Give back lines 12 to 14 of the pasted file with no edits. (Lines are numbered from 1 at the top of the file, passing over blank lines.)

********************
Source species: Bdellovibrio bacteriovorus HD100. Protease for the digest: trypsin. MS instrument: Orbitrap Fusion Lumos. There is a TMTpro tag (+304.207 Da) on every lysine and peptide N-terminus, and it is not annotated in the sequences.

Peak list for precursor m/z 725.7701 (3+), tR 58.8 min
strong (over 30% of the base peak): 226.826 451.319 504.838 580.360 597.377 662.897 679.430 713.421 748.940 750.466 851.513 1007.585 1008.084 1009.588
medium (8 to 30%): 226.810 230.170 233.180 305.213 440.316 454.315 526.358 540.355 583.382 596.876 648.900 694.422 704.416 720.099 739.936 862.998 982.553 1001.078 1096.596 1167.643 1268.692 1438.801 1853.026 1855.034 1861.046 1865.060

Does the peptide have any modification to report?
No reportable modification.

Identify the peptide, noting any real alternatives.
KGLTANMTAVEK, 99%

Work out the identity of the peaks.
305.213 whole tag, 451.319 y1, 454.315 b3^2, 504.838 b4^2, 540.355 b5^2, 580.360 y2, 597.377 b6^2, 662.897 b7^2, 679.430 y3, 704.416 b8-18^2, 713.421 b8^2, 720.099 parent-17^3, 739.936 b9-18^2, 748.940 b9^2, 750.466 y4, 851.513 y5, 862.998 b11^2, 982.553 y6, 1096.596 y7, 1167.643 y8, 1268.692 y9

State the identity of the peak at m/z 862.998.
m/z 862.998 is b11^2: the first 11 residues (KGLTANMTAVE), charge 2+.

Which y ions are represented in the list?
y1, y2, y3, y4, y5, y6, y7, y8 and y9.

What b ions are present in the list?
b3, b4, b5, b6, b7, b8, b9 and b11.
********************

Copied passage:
m/z 862.998 is b11^2: the first 11 residues (KGLTANMTAVE), charge 2+.

Which y ions are represented in the list?
y1, y2, y3, y4, y5, y6, y7, y8 and y9.